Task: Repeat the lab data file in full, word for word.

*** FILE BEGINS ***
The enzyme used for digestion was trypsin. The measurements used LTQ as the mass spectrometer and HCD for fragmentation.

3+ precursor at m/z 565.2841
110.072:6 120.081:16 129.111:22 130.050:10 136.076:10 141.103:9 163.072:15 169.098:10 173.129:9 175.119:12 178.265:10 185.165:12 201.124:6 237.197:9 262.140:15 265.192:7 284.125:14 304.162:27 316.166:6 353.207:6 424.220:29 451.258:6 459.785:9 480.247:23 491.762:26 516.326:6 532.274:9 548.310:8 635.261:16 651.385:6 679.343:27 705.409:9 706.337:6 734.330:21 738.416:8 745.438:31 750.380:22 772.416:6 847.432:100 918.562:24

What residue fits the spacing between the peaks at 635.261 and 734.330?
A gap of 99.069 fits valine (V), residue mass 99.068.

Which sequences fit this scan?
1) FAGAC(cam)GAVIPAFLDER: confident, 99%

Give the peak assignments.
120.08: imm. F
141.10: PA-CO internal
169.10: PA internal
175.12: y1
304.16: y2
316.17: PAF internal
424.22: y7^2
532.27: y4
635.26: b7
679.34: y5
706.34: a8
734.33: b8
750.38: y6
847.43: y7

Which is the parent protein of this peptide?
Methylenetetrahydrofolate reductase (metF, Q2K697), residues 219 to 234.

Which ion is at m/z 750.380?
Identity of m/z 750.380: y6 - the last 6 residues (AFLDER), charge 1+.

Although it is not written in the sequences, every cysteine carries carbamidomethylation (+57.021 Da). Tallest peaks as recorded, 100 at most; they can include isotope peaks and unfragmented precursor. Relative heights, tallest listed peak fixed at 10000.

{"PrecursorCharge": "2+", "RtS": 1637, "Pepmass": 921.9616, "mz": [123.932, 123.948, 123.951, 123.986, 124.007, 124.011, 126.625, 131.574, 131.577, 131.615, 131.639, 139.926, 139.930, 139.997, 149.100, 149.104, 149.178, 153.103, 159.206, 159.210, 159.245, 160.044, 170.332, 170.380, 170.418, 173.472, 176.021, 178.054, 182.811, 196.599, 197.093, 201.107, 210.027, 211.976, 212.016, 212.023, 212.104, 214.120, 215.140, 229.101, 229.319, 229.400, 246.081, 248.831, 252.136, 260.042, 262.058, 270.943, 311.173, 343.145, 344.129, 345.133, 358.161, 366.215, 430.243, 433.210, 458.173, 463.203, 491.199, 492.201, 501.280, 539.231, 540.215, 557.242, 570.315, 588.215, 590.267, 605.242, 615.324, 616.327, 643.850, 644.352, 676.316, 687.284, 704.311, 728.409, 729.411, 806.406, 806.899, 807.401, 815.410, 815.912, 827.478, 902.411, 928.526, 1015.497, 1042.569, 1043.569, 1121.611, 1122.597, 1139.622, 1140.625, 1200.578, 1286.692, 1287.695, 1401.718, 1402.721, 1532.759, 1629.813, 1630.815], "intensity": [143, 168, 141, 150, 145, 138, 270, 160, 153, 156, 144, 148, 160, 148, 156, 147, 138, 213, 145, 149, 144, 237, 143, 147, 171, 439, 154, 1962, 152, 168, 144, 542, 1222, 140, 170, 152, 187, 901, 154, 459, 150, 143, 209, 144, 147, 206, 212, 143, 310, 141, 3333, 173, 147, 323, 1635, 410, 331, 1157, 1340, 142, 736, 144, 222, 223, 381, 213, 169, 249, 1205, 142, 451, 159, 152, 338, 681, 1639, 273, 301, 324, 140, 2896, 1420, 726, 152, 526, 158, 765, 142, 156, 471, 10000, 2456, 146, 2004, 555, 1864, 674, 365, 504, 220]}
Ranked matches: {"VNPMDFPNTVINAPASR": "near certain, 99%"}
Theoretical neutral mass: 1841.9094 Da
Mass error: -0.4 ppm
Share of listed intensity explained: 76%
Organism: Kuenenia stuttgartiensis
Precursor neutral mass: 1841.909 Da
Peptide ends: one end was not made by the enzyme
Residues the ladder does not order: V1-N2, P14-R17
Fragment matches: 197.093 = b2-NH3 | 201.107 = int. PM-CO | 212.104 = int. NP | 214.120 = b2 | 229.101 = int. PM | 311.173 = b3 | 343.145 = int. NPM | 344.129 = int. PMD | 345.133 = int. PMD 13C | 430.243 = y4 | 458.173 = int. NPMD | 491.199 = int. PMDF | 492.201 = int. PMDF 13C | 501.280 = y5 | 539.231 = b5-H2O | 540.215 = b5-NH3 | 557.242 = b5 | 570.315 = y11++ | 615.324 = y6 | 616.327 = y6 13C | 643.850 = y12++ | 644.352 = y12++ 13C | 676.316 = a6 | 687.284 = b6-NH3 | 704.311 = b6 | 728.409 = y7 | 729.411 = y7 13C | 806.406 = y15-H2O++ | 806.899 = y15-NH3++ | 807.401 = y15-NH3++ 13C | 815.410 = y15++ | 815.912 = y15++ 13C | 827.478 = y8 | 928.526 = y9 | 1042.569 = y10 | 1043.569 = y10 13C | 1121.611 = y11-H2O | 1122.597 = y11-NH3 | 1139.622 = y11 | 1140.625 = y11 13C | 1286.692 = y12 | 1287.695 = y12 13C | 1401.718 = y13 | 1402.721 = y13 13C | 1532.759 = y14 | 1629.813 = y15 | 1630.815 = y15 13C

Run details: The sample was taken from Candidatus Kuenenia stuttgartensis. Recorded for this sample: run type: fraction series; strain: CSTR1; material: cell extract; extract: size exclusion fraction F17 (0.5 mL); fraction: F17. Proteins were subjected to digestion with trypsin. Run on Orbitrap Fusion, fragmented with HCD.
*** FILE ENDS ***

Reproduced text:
The enzyme used for digestion was trypsin. The measurements used LTQ as the mass spectrometer and HCD for fragmentation.

3+ precursor at m/z 565.2841
110.072:6 120.081:16 129.111:22 130.050:10 136.076:10 141.103:9 163.072:15 169.098:10 173.129:9 175.119:12 178.265:10 185.165:12 201.124:6 237.197:9 262.140:15 265.192:7 284.125:14 304.162:27 316.166:6 353.207:6 424.220:29 451.258:6 459.785:9 480.247:23 491.762:26 516.326:6 532.274:9 548.310:8 635.261:16 651.385:6 679.343:27 705.409:9 706.337:6 734.330:21 738.416:8 745.438:31 750.380:22 772.416:6 847.432:100 918.562:24

What residue fits the spacing between the peaks at 635.261 and 734.330?
A gap of 99.069 fits valine (V), residue mass 99.068.

Which sequences fit this scan?
1) FAGAC(cam)GAVIPAFLDER: confident, 99%

Give the peak assignments.
120.08: imm. F
141.10: PA-CO internal
169.10: PA internal
175.12: y1
304.16: y2
316.17: PAF internal
424.22: y7^2
532.27: y4
635.26: b7
679.34: y5
706.34: a8
734.33: b8
750.38: y6
847.43: y7

Which is the parent protein of this peptide?
Methylenetetrahydrofolate reductase (metF, Q2K697), residues 219 to 234.

Which ion is at m/z 750.380?
Identity of m/z 750.380: y6 - the last 6 residues (AFLDER), charge 1+.

Although it is not written in the sequences, every cysteine carries carbamidomethylation (+57.021 Da). Tallest peaks as recorded, 100 at most; they can include isotope peaks and unfragmented precursor. Relative heights, tallest listed peak fixed at 10000.

{"PrecursorCharge": "2+", "RtS": 1637, "Pepmass": 921.9616, "mz": [123.932, 123.948, 123.951, 123.986, 124.007, 124.011, 126.625, 131.574, 131.577, 131.615, 131.639, 139.926, 139.930, 139.997, 149.100, 149.104, 149.178, 153.103, 159.206, 159.210, 159.245, 160.044, 170.332, 170.380, 170.418, 173.472, 176.021, 178.054, 182.811, 196.599, 197.093, 201.107, 210.027, 211.976, 212.016, 212.023, 212.104, 214.120, 215.140, 229.101, 229.319, 229.400, 246.081, 248.831, 252.136, 260.042, 262.058, 270.943, 311.173, 343.145, 344.129, 345.133, 358.161, 366.215, 430.243, 433.210, 458.173, 463.203, 491.199, 492.201, 501.280, 539.231, 540.215, 557.242, 570.315, 588.215, 590.267, 605.242, 615.324, 616.327, 643.850, 644.352, 676.316, 687.284, 704.311, 728.409, 729.411, 806.406, 806.899, 807.401, 815.410, 815.912, 827.478, 902.411, 928.526, 1015.497, 1042.569, 1043.569, 1121.611, 1122.597, 1139.622, 1140.625, 1200.578, 1286.692, 1287.695, 1401.718, 1402.721, 1532.759, 1629.813, 1630.815], "intensity": [143, 168, 141, 150, 145, 138, 270, 160, 153, 156, 144, 148, 160, 148, 156, 147, 138, 213, 145, 149, 144, 237, 143, 147, 171, 439, 154, 1962, 152, 168, 144, 542, 1222, 140, 170, 152, 187, 901, 154, 459, 150, 143, 209, 144, 147, 206, 212, 143, 310, 141, 3333, 173, 147, 323, 1635, 410, 331, 1157, 1340, 142, 736, 144, 222, 223, 381, 213, 169, 249, 1205, 142, 451, 159, 152, 338, 681, 1639, 273, 301, 324, 140, 2896, 1420, 726, 152, 526, 158, 765, 142, 156, 471, 10000, 2456, 146, 2004, 555, 1864, 674, 365, 504, 220]}
Ranked matches: {"VNPMDFPNTVINAPASR": "near certain, 99%"}
Theoretical neutral mass: 1841.9094 Da
Mass error: -0.4 ppm
Share of listed intensity explained: 76%
Organism: Kuenenia stuttgartiensis
Precursor neutral mass: 1841.909 Da
Peptide ends: one end was not made by the enzyme
Residues the ladder does not order: V1-N2, P14-R17
Fragment matches: 197.093 = b2-NH3 | 201.107 = int. PM-CO | 212.104 = int. NP | 214.120 = b2 | 229.101 = int. PM | 311.173 = b3 | 343.145 = int. NPM | 344.129 = int. PMD | 345.133 = int. PMD 13C | 430.243 = y4 | 458.173 = int. NPMD | 491.199 = int. PMDF | 492.201 = int. PMDF 13C | 501.280 = y5 | 539.231 = b5-H2O | 540.215 = b5-NH3 | 557.242 = b5 | 570.315 = y11++ | 615.324 = y6 | 616.327 = y6 13C | 643.850 = y12++ | 644.352 = y12++ 13C | 676.316 = a6 | 687.284 = b6-NH3 | 704.311 = b6 | 728.409 = y7 | 729.411 = y7 13C | 806.406 = y15-H2O++ | 806.899 = y15-NH3++ | 807.401 = y15-NH3++ 13C | 815.410 = y15++ | 815.912 = y15++ 13C | 827.478 = y8 | 928.526 = y9 | 1042.569 = y10 | 1043.569 = y10 13C | 1121.611 = y11-H2O | 1122.597 = y11-NH3 | 1139.622 = y11 | 1140.625 = y11 13C | 1286.692 = y12 | 1287.695 = y12 13C | 1401.718 = y13 | 1402.721 = y13 13C | 1532.759 = y14 | 1629.813 = y15 | 1630.815 = y15 13C

Run details: The sample was taken from Candidatus Kuenenia stuttgartensis. Recorded for this sample: run type: fraction series; strain: CSTR1; material: cell extract; extract: size exclusion fraction F17 (0.5 mL); fraction: F17. Proteins were subjected to digestion with trypsin. Run on Orbitrap Fusion, fragmented with HCD.